Google+ ALT : ernative: The End of the Affair?

Monday, October 10, 2011

The End of the Affair?

Do not be fooled by his cute exterior. This guy is Evil Incarnate...

I suppose it was only a matter of time. Guys, meet the Guardian Cub, the tiny guy who will be forever remembered as marking the point where Blizzard gave in and allowed people a chance to sell pets for gold. Yup, you heard me right: this guy will cost you 10 euros, and you can sell him on your local Auction House.

Just take a moment to absorb that: 10 euros will (potentially) buy you in-game gold.

I can already here the sounds of people imploding across Europe and the US as this news sinks in. It's not like Blizzard are even trying to disguise this as something else either: they even mention this in their own promotional spiel, and I quote:

Q: Could I put the Guardian Cub up on the auction house to try to make some gold if I wanted to?

While our goal is to offer players alternative ways to add a Pet Store pet to their collection,
we’re ok with it if some players choose to use the Guardian Cub as a safe and secure way to try to acquire a little extra in-game gold without turning to third-party gold-selling services. However, please keep in mind that there's never any guarantee that someone will purchase what you put up for sale in the auction house, or how much they'll pay for it.

As soon it was clear the Diablo 3 AH was going to handle real world cash people began to speculate how Warcraft might be affected, and now we have an answer. More significant however is the move away from Bind to Account pets: if I want to have a matching pet to go with every alt on my account that owns the Winged Gardian, I've gotta drop 10 euros FOR EVERY CHARACTER. That's a killer, and makes me rather glad that I've only got one serious pet collector to worry about.

My other concern, and I'm yet to see how this pans out, is how Blizzard will ensure that these pets aren't bought by gold selling companies to begin with. I can only assume they have sufficient data that leads them to believe that most, if not all gold movement goes on in game and that they believe only legitimate players will be purchasing these spawns of evil cute guys to sell on. Then I find myself pondering who would actually choose to buy these in game to begin with, when you could get one for what is (still, imo) a reasonable sum. I'm sure they will sell, and I doubt the in-game server economy is going to collapse as a result of this bombshell, but the fact remains this is a major sea change for Azeroth and undoubtedly it will not be the last time we see this happen. I'd now like to know if bought from Blizzard, in-game mounts will be afforded the same treatment...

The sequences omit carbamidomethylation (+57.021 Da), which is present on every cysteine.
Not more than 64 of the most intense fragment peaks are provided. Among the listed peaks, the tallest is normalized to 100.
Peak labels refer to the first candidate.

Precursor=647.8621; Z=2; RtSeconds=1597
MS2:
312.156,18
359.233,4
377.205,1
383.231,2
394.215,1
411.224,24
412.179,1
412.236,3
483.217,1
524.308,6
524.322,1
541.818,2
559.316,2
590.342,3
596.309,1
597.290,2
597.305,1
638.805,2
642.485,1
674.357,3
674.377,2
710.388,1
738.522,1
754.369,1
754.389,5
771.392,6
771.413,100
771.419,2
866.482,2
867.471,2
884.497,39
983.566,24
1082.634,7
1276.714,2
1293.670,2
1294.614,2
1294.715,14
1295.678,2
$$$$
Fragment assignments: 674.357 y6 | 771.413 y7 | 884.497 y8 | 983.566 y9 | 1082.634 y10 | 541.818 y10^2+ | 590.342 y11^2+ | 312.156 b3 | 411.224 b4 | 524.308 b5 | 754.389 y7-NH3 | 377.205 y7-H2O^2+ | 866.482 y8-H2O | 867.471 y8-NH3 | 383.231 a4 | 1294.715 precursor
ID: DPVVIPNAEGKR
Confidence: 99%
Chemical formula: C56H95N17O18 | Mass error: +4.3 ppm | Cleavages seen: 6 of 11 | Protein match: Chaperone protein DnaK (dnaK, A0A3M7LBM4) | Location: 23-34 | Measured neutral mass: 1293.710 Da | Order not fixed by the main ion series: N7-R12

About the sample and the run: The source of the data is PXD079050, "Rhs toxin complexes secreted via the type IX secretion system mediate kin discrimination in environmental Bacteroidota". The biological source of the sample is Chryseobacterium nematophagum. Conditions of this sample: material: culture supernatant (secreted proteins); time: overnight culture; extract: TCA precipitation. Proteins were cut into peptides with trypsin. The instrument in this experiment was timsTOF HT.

3 comments:

Anonymous said...

"Spawns of Satan" does seem a bit strong. :) I don't think the in-game value of these pets will be high enough to have a serious effect. People who really want them will buy them from the Blizzard store. There's no incentive to buy the pet beyond the pet itself since there's no real way to turn these back into money once they're sold in game. You could eBay them, but you'd need to track down someone on your server/faction to make trading financially worthwhile.

dobablo said...

Can't trading card pets be sold for gold in-game too? That can't be done via the AH...

Gold sellers get the gold "free" from insecure accounts. They would only buy a pet using someone else's financial information and I'd imagine the cash -> pet -> gold -> cash conversion rate will lower than staight forward cash -> cash.
Still, make sure that payment method matches account owner and limit mass purchases and that should cover any risk.

dobablo said...

And to add, the pet market is very limited in size. As my faction's sole supply of AT pets for the first half of cataclysm, I averaged around one pet sale every 2 or 3 days.